There is no doubt that Canmore enjoys a great location, at the eastern entrance to Banff National Park and only an hour west of Calgary. Canmore is now a tourist town for all seasons, boasting fine dining, superior golf courses, and all manner of outdoor adventures. But this hasn’t always been the case.
130 years ago the railroad was heading west into the Rockies and Canmore became a key divisional point, due to the ready access to coal. The Canadian Anthracite Coal Company began mining operations in 1886 and when the mine whistles blew for the last time in July of 1979, it seemed certain that Canmore would join a growing list of ghost towns. But modern Canmore is evidence of what can happen to a dusty old coal mining town after the mines close – at least if they were lucky enough to be located along the Trans Canada Highway, adjacent to a beautiful mountain park.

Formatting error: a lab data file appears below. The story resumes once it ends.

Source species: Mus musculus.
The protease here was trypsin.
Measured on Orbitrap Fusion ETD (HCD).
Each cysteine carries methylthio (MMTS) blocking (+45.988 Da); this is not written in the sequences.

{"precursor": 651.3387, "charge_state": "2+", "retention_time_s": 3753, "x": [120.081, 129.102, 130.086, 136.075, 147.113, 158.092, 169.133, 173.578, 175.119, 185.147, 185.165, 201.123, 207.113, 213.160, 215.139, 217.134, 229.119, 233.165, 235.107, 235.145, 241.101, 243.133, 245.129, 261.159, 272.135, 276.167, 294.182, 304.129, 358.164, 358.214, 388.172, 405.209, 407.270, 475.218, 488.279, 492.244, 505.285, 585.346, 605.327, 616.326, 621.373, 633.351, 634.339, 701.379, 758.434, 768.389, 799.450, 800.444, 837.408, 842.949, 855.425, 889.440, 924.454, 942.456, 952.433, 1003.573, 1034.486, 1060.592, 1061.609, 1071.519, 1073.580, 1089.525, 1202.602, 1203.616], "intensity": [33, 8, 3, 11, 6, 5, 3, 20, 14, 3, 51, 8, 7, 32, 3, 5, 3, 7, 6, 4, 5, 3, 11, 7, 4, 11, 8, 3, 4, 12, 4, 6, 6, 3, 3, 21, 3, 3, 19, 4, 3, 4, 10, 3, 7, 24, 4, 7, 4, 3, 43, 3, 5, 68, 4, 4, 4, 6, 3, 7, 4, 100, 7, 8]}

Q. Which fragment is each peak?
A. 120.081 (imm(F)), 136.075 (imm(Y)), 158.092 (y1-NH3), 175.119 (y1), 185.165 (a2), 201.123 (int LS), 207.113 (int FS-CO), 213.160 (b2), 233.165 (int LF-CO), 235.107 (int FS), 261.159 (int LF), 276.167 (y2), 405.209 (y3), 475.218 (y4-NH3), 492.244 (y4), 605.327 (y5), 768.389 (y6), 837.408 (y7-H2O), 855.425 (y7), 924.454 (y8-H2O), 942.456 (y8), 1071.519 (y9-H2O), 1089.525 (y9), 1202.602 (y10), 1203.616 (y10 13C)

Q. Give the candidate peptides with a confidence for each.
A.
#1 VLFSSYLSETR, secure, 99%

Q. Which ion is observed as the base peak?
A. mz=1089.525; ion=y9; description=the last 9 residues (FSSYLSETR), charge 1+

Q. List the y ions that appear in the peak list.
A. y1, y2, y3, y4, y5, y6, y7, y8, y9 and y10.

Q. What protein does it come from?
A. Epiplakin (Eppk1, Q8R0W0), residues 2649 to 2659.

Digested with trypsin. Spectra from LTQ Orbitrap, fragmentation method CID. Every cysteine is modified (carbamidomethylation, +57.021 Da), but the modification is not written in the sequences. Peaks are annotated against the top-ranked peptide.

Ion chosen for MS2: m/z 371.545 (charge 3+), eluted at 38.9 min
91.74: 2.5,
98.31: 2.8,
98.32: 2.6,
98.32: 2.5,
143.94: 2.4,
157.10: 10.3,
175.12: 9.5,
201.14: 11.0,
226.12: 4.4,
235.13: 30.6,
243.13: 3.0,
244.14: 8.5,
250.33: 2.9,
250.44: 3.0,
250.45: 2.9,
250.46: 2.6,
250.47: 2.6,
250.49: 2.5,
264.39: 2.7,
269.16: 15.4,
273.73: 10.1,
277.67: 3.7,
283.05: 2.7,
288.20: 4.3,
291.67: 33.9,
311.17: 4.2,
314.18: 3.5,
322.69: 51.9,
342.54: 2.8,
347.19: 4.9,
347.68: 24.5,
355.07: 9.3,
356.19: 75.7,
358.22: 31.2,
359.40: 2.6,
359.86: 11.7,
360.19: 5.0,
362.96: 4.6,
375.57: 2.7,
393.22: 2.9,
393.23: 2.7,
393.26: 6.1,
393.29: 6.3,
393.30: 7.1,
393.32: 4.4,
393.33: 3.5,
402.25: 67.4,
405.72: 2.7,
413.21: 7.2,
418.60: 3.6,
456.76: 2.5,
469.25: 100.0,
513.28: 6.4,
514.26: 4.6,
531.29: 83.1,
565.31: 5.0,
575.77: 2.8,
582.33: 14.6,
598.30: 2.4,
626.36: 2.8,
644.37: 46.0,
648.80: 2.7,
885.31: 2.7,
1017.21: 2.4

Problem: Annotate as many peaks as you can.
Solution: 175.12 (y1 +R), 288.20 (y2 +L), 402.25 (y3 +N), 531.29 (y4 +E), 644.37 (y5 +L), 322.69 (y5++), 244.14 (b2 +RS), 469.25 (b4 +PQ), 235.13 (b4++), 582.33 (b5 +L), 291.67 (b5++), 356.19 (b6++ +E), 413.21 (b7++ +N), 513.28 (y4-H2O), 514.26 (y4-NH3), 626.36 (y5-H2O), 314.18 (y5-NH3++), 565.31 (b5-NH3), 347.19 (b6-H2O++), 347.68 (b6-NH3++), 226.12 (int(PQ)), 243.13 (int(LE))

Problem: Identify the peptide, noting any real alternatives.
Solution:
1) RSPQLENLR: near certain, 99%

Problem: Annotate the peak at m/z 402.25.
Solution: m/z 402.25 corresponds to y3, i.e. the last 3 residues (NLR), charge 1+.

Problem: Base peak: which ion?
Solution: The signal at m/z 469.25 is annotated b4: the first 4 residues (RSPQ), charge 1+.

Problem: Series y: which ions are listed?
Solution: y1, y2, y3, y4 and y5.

Just a few short years after coal mining ceases, Canmore was selected to be the host community for two of the venues for the 1988 Winter Olympic. The Olympics helped to breathe new life into this former coal mining town. In the past 40 years the total population has risen from 1,900 to 17,000 and the number of hotel rooms and vacation properties has exploded.
A few remnants of Canmore’s mining origins near the Olympic Nordic Centre and along the Bow River still exist. Enthusiasts are encouraged to check out the Canmore Museum and Geoscience Centre. Browse through the many treasures including their newest exhibit “Canmore Floods” and check out the Gift Shop. Look for a copy of: Survival in Paradise: A Century of Coal Mining in the Bow Valley. It will give you a deeper appreciation of the richness and depth of the history of both Canmore and the Bow Valley.